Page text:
What to see

During a dive in Mozambique you have a great chance to come across huge creatures like whale sharks, manta rays, and humpback whales. Look a little closer, and you will see bountiful reef fish and unique marine life. Five of the world’s seven species of turtles frequent Mozambique, and the rich currents filter in tons of nutrients and plankton to feed this bustling ecosystem.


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Officially the Republic of Mozambique, this large country in Southern Africa is aligned along the Mozambique Channel, which lies between Mozambique and the island of Madagascar. Warm and tropical, Mozambique boasts a vast range of ecosystems and climates. Lakes and rivers crisscross the nation, creating a vibrant and fertile environment.

Once colonized by the Portuguese, Mozambique gained its independence in 1975, and it was able to make use of its vast, rich natural resources. However, the first years after independence were rocky, at best; the country torn by civil war for fifteen long years. However, today the country is flourishing, and the tourism industry has taken off, leading to more infrastructure for divers and tourists, alike.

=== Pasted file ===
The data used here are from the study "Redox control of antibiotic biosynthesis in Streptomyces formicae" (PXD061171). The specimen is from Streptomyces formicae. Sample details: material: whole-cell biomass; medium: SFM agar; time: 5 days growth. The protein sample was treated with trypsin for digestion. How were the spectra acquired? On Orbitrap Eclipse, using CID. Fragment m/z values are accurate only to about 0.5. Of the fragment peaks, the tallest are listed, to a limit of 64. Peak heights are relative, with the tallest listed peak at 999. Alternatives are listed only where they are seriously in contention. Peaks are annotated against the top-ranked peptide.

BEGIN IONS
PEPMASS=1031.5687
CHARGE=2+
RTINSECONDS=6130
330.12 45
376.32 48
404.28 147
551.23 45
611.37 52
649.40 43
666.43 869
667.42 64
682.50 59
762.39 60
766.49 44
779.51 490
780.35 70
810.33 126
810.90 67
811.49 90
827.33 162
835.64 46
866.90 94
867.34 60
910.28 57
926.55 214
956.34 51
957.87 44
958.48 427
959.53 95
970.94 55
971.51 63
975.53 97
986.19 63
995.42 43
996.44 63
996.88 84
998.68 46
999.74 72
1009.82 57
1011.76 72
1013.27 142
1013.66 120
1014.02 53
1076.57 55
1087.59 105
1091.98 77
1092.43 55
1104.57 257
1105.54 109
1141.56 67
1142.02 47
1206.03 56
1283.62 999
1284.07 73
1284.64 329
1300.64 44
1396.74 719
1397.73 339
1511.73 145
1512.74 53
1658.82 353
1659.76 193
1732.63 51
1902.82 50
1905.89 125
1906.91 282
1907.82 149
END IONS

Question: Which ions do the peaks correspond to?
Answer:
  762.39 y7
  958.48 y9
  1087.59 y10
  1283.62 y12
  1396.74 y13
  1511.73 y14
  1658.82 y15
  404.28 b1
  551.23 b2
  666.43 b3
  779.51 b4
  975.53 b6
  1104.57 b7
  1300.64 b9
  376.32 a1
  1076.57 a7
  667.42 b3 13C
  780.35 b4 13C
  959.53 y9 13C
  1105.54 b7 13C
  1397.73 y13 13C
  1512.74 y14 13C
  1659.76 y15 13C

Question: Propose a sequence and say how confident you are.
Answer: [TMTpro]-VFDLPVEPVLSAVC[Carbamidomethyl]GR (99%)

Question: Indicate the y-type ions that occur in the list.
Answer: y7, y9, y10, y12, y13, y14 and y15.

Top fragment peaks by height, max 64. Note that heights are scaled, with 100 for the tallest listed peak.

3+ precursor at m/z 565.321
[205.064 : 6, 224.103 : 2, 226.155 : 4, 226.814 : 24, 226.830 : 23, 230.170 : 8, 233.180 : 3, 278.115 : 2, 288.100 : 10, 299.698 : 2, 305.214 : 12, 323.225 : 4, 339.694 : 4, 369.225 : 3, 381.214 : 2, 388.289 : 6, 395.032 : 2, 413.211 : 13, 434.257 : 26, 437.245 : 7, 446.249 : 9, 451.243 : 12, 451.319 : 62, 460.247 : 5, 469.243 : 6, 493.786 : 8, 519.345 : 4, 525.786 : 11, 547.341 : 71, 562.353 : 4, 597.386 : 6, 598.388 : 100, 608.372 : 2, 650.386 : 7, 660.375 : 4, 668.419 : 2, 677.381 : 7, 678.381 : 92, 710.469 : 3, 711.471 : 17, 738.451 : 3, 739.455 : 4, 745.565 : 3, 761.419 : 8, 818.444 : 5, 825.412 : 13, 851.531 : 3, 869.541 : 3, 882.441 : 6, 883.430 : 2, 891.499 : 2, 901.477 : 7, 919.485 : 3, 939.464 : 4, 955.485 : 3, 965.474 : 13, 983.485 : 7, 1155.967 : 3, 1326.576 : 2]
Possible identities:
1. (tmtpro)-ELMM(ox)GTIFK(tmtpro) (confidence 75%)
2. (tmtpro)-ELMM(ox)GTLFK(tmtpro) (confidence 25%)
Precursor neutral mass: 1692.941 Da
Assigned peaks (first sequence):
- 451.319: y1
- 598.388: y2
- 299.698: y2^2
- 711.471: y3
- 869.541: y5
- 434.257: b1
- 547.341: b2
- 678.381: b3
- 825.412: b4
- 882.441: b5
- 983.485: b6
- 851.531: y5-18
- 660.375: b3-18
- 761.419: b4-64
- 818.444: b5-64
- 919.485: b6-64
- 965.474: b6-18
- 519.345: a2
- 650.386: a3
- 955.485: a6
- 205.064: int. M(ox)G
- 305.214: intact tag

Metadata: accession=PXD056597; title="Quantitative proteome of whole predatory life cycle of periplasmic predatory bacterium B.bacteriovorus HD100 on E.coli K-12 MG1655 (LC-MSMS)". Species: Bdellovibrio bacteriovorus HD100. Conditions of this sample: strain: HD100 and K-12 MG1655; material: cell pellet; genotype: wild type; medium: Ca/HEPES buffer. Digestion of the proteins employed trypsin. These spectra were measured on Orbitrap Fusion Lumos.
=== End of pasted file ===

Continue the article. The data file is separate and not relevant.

Other attractions

Shop in the local markets and explore the old, colonial streets. There are excellent museums to discover, as well as many structures of historical significance. Be sure to take a day trip to go fishing or snorkeling on some of the many islands that dot Mozambique’s border.

Getting there

Flying in to Mozambique is probably your best bet, if you are visiting from afar. Maputo International is the main hub for international flights. Beira, Pemba, Vilankulu and Inhambane Airports also receive international flights.